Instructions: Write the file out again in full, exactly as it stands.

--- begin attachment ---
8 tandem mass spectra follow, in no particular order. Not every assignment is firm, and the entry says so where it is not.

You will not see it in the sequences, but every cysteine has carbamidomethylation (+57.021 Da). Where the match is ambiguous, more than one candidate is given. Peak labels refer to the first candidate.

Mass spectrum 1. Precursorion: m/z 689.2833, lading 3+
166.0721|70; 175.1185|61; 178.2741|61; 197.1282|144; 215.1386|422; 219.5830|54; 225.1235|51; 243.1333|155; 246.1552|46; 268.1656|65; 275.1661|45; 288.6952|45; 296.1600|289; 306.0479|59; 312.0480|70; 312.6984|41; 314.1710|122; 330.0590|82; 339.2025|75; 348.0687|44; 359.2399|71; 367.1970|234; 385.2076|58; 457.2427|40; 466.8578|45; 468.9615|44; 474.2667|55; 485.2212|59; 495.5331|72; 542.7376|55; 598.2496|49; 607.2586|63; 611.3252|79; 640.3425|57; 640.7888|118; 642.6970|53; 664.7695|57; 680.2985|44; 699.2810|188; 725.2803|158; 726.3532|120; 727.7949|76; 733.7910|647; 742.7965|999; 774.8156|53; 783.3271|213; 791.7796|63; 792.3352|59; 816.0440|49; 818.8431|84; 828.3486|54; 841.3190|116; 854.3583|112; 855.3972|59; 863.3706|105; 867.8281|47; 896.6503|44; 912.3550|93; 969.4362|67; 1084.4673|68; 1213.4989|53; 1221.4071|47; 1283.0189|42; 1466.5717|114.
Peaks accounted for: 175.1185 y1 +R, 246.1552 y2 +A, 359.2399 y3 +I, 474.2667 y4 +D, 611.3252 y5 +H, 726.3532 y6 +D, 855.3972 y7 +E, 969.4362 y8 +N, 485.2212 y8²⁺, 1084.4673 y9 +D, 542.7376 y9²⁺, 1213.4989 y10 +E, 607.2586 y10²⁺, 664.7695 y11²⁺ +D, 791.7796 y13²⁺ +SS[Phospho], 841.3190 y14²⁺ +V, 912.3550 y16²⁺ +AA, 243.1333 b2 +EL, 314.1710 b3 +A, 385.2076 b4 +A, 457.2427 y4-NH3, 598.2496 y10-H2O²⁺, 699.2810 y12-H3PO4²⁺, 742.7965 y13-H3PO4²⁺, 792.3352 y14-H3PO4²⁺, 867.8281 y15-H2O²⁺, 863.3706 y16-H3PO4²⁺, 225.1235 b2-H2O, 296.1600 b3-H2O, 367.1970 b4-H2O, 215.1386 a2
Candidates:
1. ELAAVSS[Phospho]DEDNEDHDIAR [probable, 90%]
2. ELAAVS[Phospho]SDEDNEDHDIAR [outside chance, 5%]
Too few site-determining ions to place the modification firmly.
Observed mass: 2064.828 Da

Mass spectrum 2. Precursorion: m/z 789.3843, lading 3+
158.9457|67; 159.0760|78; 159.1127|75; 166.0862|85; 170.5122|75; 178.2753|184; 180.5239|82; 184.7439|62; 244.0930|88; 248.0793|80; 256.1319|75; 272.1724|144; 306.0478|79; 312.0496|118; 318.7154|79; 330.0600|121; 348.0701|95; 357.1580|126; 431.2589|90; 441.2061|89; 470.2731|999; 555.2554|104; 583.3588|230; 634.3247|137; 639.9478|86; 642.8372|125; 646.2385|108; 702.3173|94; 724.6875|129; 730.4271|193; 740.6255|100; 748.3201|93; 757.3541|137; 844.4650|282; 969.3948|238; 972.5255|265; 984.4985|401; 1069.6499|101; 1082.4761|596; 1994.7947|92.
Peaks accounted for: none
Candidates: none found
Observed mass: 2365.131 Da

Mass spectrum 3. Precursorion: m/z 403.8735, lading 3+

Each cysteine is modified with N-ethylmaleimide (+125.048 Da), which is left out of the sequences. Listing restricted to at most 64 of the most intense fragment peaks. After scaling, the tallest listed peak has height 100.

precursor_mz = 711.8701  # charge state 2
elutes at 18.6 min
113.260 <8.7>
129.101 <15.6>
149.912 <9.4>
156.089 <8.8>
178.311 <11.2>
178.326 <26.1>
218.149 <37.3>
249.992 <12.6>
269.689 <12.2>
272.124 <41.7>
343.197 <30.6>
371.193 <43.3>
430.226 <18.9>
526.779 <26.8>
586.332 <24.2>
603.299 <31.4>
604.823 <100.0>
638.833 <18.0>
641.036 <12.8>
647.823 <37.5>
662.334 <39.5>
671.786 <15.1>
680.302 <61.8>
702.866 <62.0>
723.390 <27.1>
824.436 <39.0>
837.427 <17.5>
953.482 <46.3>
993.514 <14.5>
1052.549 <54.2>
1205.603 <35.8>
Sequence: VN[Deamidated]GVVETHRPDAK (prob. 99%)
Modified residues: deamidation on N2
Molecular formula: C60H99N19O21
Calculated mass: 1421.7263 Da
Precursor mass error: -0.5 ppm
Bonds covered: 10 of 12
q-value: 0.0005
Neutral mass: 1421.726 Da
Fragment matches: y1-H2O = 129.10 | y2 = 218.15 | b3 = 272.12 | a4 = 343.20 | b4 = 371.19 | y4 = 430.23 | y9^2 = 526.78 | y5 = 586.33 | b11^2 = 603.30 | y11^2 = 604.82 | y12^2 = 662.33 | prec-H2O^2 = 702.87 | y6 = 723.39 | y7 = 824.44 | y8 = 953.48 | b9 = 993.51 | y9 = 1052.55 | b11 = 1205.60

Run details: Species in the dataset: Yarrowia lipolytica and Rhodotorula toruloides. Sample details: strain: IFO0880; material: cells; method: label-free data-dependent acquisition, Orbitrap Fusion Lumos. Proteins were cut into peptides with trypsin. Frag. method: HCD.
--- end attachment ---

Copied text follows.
8 tandem mass spectra follow, in no particular order. Not every assignment is firm, and the entry says so where it is not.

You will not see it in the sequences, but every cysteine has carbamidomethylation (+57.021 Da). Where the match is ambiguous, more than one candidate is given. Peak labels refer to the first candidate.

Mass spectrum 1. Precursorion: m/z 689.2833, lading 3+
166.0721|70; 175.1185|61; 178.2741|61; 197.1282|144; 215.1386|422; 219.5830|54; 225.1235|51; 243.1333|155; 246.1552|46; 268.1656|65; 275.1661|45; 288.6952|45; 296.1600|289; 306.0479|59; 312.0480|70; 312.6984|41; 314.1710|122; 330.0590|82; 339.2025|75; 348.0687|44; 359.2399|71; 367.1970|234; 385.2076|58; 457.2427|40; 466.8578|45; 468.9615|44; 474.2667|55; 485.2212|59; 495.5331|72; 542.7376|55; 598.2496|49; 607.2586|63; 611.3252|79; 640.3425|57; 640.7888|118; 642.6970|53; 664.7695|57; 680.2985|44; 699.2810|188; 725.2803|158; 726.3532|120; 727.7949|76; 733.7910|647; 742.7965|999; 774.8156|53; 783.3271|213; 791.7796|63; 792.3352|59; 816.0440|49; 818.8431|84; 828.3486|54; 841.3190|116; 854.3583|112; 855.3972|59; 863.3706|105; 867.8281|47; 896.6503|44; 912.3550|93; 969.4362|67; 1084.4673|68; 1213.4989|53; 1221.4071|47; 1283.0189|42; 1466.5717|114.
Peaks accounted for: 175.1185 y1 +R, 246.1552 y2 +A, 359.2399 y3 +I, 474.2667 y4 +D, 611.3252 y5 +H, 726.3532 y6 +D, 855.3972 y7 +E, 969.4362 y8 +N, 485.2212 y8²⁺, 1084.4673 y9 +D, 542.7376 y9²⁺, 1213.4989 y10 +E, 607.2586 y10²⁺, 664.7695 y11²⁺ +D, 791.7796 y13²⁺ +SS[Phospho], 841.3190 y14²⁺ +V, 912.3550 y16²⁺ +AA, 243.1333 b2 +EL, 314.1710 b3 +A, 385.2076 b4 +A, 457.2427 y4-NH3, 598.2496 y10-H2O²⁺, 699.2810 y12-H3PO4²⁺, 742.7965 y13-H3PO4²⁺, 792.3352 y14-H3PO4²⁺, 867.8281 y15-H2O²⁺, 863.3706 y16-H3PO4²⁺, 225.1235 b2-H2O, 296.1600 b3-H2O, 367.1970 b4-H2O, 215.1386 a2
Candidates:
1. ELAAVSS[Phospho]DEDNEDHDIAR [probable, 90%]
2. ELAAVS[Phospho]SDEDNEDHDIAR [outside chance, 5%]
Too few site-determining ions to place the modification firmly.
Observed mass: 2064.828 Da

Mass spectrum 2. Precursorion: m/z 789.3843, lading 3+
158.9457|67; 159.0760|78; 159.1127|75; 166.0862|85; 170.5122|75; 178.2753|184; 180.5239|82; 184.7439|62; 244.0930|88; 248.0793|80; 256.1319|75; 272.1724|144; 306.0478|79; 312.0496|118; 318.7154|79; 330.0600|121; 348.0701|95; 357.1580|126; 431.2589|90; 441.2061|89; 470.2731|999; 555.2554|104; 583.3588|230; 634.3247|137; 639.9478|86; 642.8372|125; 646.2385|108; 702.3173|94; 724.6875|129; 730.4271|193; 740.6255|100; 748.3201|93; 757.3541|137; 844.4650|282; 969.3948|238; 972.5255|265; 984.4985|401; 1069.6499|101; 1082.4761|596; 1994.7947|92.
Peaks accounted for: none
Candidates: none found
Observed mass: 2365.131 Da

Mass spectrum 3. Precursorion: m/z 403.8735, lading 3+

Each cysteine is modified with N-ethylmaleimide (+125.048 Da), which is left out of the sequences. Listing restricted to at most 64 of the most intense fragment peaks. After scaling, the tallest listed peak has height 100.

precursor_mz = 711.8701  # charge state 2
elutes at 18.6 min
113.260 <8.7>
129.101 <15.6>
149.912 <9.4>
156.089 <8.8>
178.311 <11.2>
178.326 <26.1>
218.149 <37.3>
249.992 <12.6>
269.689 <12.2>
272.124 <41.7>
343.197 <30.6>
371.193 <43.3>
430.226 <18.9>
526.779 <26.8>
586.332 <24.2>
603.299 <31.4>
604.823 <100.0>
638.833 <18.0>
641.036 <12.8>
647.823 <37.5>
662.334 <39.5>
671.786 <15.1>
680.302 <61.8>
702.866 <62.0>
723.390 <27.1>
824.436 <39.0>
837.427 <17.5>
953.482 <46.3>
993.514 <14.5>
1052.549 <54.2>
1205.603 <35.8>
Sequence: VN[Deamidated]GVVETHRPDAK (prob. 99%)
Modified residues: deamidation on N2
Molecular formula: C60H99N19O21
Calculated mass: 1421.7263 Da
Precursor mass error: -0.5 ppm
Bonds covered: 10 of 12
q-value: 0.0005
Neutral mass: 1421.726 Da
Fragment matches: y1-H2O = 129.10 | y2 = 218.15 | b3 = 272.12 | a4 = 343.20 | b4 = 371.19 | y4 = 430.23 | y9^2 = 526.78 | y5 = 586.33 | b11^2 = 603.30 | y11^2 = 604.82 | y12^2 = 662.33 | prec-H2O^2 = 702.87 | y6 = 723.39 | y7 = 824.44 | y8 = 953.48 | b9 = 993.51 | y9 = 1052.55 | b11 = 1205.60

Run details: Species in the dataset: Yarrowia lipolytica and Rhodotorula toruloides. Sample details: strain: IFO0880; material: cells; method: label-free data-dependent acquisition, Orbitrap Fusion Lumos. Proteins were cut into peptides with trypsin. Frag. method: HCD.